The Event Horizon Telescope (EHT) is a Very Long Baseline Interferometry (VLBI) array composed of radio telescopes operating around the world and operating at short millimeter wavelengths. This globe-spanning telescope can resolve the event horizons of the nearest super-massive black holes. At millimeter wavelengths, the photons that originate from deep within the gravitational well of the black hole can travel unimpeded and be detectable by the EHT.
In April 2017, the EHT performed observations of two super-massive black holes, SgrA* and M87*, using eight telescopes around the world. And on April 10, 2019, 100 years after Sir Arthur Eddington famously provided observational proof of Einstein's Theory of General Relativity, the EHT collaboration presented the first images of the shadow and event horizon of the super-massive black hole in M87.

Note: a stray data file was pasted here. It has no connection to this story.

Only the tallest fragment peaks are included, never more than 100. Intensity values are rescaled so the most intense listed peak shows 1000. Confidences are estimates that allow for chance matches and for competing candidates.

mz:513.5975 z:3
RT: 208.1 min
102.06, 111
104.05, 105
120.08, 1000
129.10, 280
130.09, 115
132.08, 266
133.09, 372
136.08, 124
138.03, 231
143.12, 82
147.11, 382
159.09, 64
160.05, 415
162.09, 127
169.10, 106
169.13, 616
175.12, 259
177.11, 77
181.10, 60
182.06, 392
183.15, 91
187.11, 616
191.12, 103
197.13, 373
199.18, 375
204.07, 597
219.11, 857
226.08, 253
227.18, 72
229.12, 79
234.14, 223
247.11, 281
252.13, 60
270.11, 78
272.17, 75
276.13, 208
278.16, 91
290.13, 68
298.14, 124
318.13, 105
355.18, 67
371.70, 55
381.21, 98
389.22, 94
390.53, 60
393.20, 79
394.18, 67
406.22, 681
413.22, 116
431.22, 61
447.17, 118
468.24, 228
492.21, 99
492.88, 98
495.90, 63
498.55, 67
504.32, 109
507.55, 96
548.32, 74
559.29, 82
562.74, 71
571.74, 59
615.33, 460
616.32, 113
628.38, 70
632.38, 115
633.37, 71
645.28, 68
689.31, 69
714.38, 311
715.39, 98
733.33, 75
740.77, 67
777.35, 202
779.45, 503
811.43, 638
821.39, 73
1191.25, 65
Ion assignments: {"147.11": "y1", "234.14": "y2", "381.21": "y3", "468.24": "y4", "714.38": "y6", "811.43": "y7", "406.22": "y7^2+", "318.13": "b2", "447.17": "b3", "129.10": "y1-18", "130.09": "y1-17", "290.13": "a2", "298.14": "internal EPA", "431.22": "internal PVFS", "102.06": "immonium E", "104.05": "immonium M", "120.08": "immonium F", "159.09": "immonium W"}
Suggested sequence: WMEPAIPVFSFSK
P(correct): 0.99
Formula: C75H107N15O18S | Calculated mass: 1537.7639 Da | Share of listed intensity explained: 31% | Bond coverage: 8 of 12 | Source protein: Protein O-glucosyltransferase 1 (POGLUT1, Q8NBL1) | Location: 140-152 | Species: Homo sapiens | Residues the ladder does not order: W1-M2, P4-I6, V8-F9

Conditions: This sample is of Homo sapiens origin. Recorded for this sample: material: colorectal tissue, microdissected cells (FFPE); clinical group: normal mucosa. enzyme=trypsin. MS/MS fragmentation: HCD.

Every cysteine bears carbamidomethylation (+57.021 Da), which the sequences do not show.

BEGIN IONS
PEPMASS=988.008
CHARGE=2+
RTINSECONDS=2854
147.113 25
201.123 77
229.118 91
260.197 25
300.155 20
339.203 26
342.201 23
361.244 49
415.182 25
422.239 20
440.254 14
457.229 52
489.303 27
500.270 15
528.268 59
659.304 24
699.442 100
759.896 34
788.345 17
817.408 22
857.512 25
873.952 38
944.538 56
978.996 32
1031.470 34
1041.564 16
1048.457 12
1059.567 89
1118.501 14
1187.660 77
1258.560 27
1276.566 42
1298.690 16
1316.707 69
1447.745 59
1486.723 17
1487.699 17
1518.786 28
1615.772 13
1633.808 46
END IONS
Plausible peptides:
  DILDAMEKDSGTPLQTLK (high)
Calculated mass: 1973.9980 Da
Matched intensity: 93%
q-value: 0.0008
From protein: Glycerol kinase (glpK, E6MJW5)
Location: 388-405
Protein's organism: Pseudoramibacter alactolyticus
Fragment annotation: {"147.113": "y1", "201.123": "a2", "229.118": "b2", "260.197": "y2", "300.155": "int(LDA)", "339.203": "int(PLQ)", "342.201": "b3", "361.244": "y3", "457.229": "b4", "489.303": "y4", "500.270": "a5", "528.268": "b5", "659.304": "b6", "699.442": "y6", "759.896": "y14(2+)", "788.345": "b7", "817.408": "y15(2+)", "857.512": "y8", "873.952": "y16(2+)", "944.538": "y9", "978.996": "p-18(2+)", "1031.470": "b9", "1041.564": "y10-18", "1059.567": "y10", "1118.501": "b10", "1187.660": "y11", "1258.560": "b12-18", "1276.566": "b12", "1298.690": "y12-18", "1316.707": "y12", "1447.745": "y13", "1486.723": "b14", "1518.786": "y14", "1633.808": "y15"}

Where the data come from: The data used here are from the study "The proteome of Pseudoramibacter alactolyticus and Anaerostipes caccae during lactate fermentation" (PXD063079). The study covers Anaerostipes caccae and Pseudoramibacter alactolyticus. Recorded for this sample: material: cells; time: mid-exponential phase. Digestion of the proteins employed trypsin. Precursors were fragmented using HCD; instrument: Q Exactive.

In this talk, I will recount the story of this remarkable scientific advance, the novel instrumentation that enables EHT science, and the role that UMass and the Large Millimeter Telescope (LMT) played in this effort. I will also chart out the next steps for this project.